Caren: Some days are tough. During this COVID-19 pandemic, our children face plenty of challenges. Loss of playground time. Loss of playdates. Changes in school routines. Changes in home routines. These days, children may need more time alone on a “peace blanket” to grieve their former lives. The rest of us may need the same.
There are many ways to soothe when coping with loss and grief. Stories can help too. One of the most profound picture books about grief I’ve come across is The Phone Booth in Mr. Hirota’s Garden by Heather Smith, illustrated by Rachel Wada.
One NPR This American Life podcast inspired Heather Smith to share Mr. Sasaki’s story. Mr. Sasaki was heartbroken when his cousin died. As a way to heal, he bought an old-fashioned telephone booth and placed it on a hill near his Japanese home overlooking the Pacific Ocean. In it, he added an old rotary telephone connected to nowhere. He called it his “wind telephone.” Whenever he needed to “talk” with his dead cousin, he would go to the booth, pick up the phone, and let his words of love be carried by the wind.
On March 13, 2011, the largest earthquake recorded in Japan struck, triggering a massive tsunami and causing a frightening nuclear plant accident. Over 19,000 people lost their lives, 2,500 are still missing. Mr. Sasaki’s phone booth survived and soon became a landmark for others grieving for their loved ones. After talking on the “wind telephone,” one woman said, “We were so broken. Talking on the phone today changed something.” That something is the beginning of healing and a search for personal peace.
The Phone Booth in Mr. Hirota’s Garden fictionalizes this story for a young audience. Young Makio loses his father in the great tsunami. Mr. Hiorta loses his daughter. One day, Makio hears Mr. Hirota hammering away, building, of all things, a phone booth. Hearing Mr. Hirota speak to his lost daughter, Makio finally finds his way to the phone booth. He picks up the phone to nowhere and pours out his heart.
The Phone Booth in Mr. Hirota’s Garden takes place after the tsunami no one could control. Our children face a viral tsunami. What can we do to comfort our children as we grieve ourselves?
Caren and Ellie: Going Deeper — Supporting a Grieving Child
The National Alliance for Grieving Children is a helpful resource. Among the many suggestions, experts remind— us of ten ways to help children through the grief process: • Take care of yourself • Be honest • Listen • Acknowledge your child’s grief • Share • Be creative • Maintain clear expectations • Reassure your child • Create new rituals and traditions • Be patient.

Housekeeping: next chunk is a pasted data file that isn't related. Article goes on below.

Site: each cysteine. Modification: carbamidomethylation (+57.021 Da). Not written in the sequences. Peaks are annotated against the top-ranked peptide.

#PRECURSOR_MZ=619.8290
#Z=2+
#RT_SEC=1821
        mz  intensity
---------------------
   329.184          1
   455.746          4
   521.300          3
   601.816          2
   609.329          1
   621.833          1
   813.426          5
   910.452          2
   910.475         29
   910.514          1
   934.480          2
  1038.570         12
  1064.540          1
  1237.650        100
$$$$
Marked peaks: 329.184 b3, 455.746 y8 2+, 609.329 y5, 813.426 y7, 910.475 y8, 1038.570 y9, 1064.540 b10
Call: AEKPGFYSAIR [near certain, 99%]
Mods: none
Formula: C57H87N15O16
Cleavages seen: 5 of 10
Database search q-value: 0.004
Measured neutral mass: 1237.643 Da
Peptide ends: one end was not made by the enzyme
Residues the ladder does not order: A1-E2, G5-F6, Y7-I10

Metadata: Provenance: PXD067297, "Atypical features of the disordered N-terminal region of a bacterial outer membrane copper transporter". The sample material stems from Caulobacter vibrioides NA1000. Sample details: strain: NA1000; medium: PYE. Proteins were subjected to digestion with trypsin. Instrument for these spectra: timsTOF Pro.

The picture book, The Rabbit Listened by Cori Doerrfeld, tenderly illustrates these ten steps to remind adults of the importance of patience and listening while reassuring children that it’s possible to overcome dark moments
Caren and Ellie: More Pathways to Peace While Grieving
Peace as a slinky: Think of grief, not as a linear series of stages, but as a spiraling journey.
Some days are difficult. Some days are brighter. We will always miss our loved ones, or forever harbor shadows of traumatic events, but in time and healing, grief can find its place along the continuüm of the spiraling life of our future selves.
Peace in a rocking chair: In My Grandmother’s Hands: Racialized Trauma and the Pathway to Mending Our Hearts and Bodies, author Resmaa Menakem speaks to the physiology of trauma and the vagus nerve, Menakem calls the “soul nerve.” The vagus nerve is “where you experience a felt sense of love, compassion, fear, grief, dread, sadness, loneliness … (148) Rocking is one of the most instinctively human ways to sooth our bodies. Rocking with a child on our lap is one of the most natural and healing ways to cope with our difficult times.
Peace on the page: Julia Cho’s December 30, 2020 New York Times article, “A 12-Year-Old’s Letter to her Post-Pandemic Self” asks: How will you retain gratitude for the return to normal life? Cho’s daughter’s response is a letter to herself: “I’ve come from 2020 to remind you not to forget.”
Time may not heal all wounds, but time, love, listening, understanding — and stories — can help children, and the rest of us, find healing pathways to peace as we grieve.
For each Peace-ology post, Caren and Ellie partner to learn and explore the meaning of peace by talking and listening with each other. If you’d like to share your ideas about peace, books, and children, please share your comments here, or visit our websites.